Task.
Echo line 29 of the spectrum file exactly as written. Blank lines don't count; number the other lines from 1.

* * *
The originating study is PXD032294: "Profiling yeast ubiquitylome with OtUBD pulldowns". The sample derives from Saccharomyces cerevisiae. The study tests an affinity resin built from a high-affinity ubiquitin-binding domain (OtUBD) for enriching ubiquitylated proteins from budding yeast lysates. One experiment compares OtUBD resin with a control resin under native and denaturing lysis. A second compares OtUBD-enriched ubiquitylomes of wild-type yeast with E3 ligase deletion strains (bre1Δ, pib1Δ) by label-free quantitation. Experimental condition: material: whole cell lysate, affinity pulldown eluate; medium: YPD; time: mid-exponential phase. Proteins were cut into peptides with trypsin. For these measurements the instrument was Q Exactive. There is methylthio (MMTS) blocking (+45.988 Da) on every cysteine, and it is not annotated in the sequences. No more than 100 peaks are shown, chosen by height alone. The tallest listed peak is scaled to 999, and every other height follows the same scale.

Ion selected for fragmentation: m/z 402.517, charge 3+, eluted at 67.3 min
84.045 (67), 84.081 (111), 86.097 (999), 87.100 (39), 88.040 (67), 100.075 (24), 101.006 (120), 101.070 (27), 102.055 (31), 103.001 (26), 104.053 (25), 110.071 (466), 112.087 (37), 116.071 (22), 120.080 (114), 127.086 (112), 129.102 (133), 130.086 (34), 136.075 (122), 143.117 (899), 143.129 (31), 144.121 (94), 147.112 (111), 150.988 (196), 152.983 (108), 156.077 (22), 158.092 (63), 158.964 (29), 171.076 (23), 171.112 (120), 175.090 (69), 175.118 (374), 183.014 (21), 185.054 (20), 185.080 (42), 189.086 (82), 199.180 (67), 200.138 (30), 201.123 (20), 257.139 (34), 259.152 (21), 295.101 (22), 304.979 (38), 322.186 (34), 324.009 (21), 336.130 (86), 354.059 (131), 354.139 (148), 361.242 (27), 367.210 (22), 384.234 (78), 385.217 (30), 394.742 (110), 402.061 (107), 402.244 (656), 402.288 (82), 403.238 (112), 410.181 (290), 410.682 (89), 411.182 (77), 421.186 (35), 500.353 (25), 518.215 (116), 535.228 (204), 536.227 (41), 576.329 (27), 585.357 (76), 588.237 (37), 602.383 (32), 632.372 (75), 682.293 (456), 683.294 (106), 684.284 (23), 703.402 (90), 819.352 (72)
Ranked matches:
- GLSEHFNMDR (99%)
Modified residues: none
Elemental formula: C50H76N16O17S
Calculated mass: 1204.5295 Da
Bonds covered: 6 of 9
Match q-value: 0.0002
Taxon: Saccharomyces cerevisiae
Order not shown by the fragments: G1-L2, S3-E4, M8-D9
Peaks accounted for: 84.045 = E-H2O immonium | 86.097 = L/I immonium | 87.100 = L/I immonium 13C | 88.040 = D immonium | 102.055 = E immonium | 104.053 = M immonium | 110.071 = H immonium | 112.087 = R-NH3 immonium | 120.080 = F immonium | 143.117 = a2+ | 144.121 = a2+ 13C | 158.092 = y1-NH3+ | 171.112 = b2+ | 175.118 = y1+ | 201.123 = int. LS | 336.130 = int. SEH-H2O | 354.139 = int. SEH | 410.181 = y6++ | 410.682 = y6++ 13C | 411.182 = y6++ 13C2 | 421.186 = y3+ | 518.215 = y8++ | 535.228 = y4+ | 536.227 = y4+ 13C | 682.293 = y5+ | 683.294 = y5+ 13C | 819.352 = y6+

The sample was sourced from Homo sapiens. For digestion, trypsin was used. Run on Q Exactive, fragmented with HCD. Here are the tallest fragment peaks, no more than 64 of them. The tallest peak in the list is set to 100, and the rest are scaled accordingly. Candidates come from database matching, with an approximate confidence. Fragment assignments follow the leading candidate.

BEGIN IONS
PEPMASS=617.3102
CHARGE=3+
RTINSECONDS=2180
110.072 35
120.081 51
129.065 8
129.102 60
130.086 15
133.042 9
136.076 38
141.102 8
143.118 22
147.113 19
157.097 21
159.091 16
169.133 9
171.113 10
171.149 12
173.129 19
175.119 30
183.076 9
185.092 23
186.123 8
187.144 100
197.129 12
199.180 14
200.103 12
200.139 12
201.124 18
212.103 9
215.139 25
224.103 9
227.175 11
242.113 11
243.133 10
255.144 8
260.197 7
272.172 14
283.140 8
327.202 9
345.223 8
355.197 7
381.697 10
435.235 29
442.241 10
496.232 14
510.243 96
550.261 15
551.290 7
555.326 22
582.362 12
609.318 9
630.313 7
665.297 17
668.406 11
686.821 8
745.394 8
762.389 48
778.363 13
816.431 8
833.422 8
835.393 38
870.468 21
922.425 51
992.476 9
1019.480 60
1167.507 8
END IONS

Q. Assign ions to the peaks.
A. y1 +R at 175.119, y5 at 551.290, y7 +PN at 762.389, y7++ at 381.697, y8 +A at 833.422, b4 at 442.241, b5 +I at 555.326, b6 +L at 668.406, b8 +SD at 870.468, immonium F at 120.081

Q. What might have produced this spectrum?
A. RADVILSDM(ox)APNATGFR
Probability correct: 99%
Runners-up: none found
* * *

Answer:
157.097 21